Jaggers asks Pip to come to dinner with him at his house. Pip accepts this invitation and sees how Jaggers is at his house, too. This chapter is used as a gateway for Dickens to introduce Molly, his housekeeper.
Jaggers invites Pip over to his house for dinner. Pip goes and learns a bunch of information about Jaggers in this chapter. He learns that Jaggers is controlling and needs to be in charge. Although it is his dinner party, he sees it as though he did all the cooking and preparing even though he did not.
Molly comes into play when Jaggers calls her into the dining room to show her off. Jaggers tells her to show her wrists to everyone at the table, and of course, she does this hesitantly for it was Jaggers who asked her. Molly’s wrists are very beat up and rugged. Jaggers feels the power of having his guests in awe of her wrists.
Commentary: In chapter 26, Jaggers is identified more clearly and his character is shown more in depth. The body language Jaggers shows in this chapter portrays the true nature of his being. Since Jaggers feels like he did the cooking directly even though he did not, he seems a bit like Pumblechook, taking credit for other peoples’ work. He never directly claims this, but insists on where the food and drinks are when going around the table. Molly’s wrists are very demented so they foreshadow that she has the power to do many things, such as murder by strangulation out of the heat of passion for a hypothetical example. Jaggers is the center of this chapter with his now unlocked personality and controlling nature. Molly is a side-plot used to foreshadow the importance of information to the readers.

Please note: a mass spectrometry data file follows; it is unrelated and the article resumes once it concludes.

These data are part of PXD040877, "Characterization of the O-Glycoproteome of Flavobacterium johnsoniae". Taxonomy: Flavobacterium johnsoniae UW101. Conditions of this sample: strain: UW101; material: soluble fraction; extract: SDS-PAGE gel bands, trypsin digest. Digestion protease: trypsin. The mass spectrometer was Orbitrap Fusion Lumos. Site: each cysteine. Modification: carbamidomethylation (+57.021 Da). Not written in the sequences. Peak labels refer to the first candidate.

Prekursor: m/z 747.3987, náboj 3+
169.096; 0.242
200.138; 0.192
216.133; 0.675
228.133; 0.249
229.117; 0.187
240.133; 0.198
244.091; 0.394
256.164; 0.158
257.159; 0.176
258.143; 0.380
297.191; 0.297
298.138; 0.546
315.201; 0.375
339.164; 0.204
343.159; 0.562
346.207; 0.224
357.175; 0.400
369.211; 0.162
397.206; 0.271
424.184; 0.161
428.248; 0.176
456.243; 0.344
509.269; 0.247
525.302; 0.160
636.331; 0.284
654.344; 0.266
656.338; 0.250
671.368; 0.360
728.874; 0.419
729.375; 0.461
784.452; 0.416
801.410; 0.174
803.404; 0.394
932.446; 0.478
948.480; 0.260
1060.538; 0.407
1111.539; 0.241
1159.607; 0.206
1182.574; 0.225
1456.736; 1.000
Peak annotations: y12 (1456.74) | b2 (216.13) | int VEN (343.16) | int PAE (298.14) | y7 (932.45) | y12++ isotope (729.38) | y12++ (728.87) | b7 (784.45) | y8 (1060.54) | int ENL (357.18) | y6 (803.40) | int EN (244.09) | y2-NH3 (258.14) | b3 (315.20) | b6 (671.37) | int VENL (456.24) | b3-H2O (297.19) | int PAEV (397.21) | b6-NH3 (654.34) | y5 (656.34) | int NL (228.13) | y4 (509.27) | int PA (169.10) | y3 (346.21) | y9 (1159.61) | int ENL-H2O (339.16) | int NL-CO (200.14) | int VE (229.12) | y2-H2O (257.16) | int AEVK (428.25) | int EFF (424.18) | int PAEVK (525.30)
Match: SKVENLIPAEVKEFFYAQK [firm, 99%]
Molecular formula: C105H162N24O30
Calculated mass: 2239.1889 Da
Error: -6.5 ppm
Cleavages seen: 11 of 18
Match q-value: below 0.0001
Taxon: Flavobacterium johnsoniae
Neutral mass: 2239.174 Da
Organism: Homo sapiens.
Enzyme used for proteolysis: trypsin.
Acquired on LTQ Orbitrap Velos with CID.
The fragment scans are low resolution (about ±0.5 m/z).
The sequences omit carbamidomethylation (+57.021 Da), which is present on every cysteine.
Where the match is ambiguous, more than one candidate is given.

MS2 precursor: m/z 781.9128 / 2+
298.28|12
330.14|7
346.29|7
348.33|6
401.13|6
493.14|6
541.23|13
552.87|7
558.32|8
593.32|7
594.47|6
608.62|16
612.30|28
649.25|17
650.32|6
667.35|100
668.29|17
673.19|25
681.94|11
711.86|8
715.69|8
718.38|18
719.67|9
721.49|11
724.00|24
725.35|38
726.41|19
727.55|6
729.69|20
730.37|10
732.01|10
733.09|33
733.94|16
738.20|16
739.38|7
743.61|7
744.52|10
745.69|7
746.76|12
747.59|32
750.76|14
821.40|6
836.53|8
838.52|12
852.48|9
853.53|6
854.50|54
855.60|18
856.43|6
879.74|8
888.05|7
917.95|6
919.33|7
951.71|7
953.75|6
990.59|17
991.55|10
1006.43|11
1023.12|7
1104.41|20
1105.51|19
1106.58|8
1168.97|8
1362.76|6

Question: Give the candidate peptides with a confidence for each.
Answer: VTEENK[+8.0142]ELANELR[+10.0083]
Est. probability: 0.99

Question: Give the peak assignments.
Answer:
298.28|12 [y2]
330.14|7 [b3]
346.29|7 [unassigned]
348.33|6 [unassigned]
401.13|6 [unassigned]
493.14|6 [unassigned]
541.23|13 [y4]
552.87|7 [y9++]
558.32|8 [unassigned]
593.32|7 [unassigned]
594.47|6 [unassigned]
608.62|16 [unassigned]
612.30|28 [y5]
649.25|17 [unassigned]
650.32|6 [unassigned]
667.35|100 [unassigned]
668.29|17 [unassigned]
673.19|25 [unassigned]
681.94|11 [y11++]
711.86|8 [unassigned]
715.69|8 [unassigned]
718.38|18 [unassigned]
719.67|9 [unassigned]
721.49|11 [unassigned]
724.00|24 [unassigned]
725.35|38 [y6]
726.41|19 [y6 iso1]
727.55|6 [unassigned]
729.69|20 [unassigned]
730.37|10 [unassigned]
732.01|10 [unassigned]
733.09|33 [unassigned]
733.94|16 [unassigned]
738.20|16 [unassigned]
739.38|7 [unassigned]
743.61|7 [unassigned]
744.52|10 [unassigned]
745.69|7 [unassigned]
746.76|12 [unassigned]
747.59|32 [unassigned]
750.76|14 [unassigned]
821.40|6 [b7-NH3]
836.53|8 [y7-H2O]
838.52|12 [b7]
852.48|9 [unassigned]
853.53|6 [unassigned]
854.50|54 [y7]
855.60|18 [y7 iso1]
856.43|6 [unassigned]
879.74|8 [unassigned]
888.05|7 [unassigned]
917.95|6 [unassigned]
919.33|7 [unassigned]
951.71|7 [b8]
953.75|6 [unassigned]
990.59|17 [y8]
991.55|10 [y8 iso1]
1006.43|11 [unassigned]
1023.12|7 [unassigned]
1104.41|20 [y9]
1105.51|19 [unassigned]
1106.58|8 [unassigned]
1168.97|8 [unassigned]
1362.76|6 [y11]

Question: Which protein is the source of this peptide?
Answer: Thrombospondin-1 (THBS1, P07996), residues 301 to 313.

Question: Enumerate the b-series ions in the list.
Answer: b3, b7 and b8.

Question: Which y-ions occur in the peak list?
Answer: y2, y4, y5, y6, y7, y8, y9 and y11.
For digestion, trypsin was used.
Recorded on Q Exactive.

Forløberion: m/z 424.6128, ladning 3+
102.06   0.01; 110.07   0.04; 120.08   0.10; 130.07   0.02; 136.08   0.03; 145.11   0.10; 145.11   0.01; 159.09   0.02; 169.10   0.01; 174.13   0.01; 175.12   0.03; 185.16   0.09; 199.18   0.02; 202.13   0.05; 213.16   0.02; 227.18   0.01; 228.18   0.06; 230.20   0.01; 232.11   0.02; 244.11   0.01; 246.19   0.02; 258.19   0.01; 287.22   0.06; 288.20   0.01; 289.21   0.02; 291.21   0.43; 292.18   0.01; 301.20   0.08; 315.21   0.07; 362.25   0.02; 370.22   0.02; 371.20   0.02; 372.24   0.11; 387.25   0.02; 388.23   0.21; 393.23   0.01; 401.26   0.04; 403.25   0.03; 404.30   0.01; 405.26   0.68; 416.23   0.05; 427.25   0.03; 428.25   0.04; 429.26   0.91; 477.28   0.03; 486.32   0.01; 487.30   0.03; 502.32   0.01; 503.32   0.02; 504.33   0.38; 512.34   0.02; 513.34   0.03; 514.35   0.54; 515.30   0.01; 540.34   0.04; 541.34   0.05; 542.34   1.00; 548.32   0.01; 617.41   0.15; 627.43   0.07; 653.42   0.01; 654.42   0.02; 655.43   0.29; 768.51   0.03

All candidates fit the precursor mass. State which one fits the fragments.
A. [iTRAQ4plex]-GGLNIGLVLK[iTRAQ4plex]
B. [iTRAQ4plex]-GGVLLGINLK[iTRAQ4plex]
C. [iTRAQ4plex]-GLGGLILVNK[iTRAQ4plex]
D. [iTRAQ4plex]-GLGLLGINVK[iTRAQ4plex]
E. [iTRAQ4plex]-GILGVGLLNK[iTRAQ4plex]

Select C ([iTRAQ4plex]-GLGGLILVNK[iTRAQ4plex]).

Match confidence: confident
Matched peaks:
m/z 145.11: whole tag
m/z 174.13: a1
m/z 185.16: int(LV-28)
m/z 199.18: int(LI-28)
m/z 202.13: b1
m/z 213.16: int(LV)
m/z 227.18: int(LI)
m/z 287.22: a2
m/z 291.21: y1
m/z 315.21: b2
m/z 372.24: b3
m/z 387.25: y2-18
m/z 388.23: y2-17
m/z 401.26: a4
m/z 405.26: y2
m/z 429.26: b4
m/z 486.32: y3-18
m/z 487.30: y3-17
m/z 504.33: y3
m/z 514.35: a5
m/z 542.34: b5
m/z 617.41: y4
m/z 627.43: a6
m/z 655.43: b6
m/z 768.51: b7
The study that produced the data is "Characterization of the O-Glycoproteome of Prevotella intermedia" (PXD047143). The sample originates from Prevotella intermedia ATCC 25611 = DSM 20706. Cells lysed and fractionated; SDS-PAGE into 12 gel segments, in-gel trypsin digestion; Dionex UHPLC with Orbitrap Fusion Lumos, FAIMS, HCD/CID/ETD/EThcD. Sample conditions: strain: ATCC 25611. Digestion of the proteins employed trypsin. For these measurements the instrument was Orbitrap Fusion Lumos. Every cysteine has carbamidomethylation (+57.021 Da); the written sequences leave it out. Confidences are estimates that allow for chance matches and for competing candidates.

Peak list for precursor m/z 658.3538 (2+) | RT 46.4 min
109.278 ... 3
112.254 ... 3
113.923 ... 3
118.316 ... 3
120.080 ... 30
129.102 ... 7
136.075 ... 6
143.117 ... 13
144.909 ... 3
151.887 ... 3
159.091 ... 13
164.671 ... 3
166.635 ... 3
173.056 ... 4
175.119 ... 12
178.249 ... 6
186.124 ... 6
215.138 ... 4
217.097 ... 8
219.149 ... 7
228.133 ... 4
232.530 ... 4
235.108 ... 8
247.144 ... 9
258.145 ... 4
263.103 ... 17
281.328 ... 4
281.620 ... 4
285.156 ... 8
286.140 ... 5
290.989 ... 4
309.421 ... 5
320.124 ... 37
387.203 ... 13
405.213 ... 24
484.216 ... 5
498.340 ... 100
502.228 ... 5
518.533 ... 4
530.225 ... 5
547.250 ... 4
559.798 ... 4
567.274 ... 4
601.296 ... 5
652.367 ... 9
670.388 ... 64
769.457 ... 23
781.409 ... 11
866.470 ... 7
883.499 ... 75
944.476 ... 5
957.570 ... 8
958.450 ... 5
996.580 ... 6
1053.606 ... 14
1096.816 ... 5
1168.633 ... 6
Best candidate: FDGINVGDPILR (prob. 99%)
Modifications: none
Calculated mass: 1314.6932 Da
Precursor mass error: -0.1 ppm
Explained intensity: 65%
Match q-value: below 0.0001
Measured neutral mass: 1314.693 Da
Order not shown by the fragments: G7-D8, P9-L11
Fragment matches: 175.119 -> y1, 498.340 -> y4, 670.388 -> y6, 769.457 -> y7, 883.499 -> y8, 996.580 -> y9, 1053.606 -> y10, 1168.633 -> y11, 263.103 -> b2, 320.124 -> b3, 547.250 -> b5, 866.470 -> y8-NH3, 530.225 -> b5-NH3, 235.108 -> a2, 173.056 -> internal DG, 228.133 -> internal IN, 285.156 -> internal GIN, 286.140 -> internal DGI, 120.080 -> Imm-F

To read more about Pip and his exciting adventures on becoming a gentleman, read the book or watch the movie. I do highly recommend this book because some parts actually have humor (hence Charles Dickinson’s writing style). Like in one part of the book where the mean old lady who bosses Pip around catches on fire by random occurrence and starts running around like a flame dance.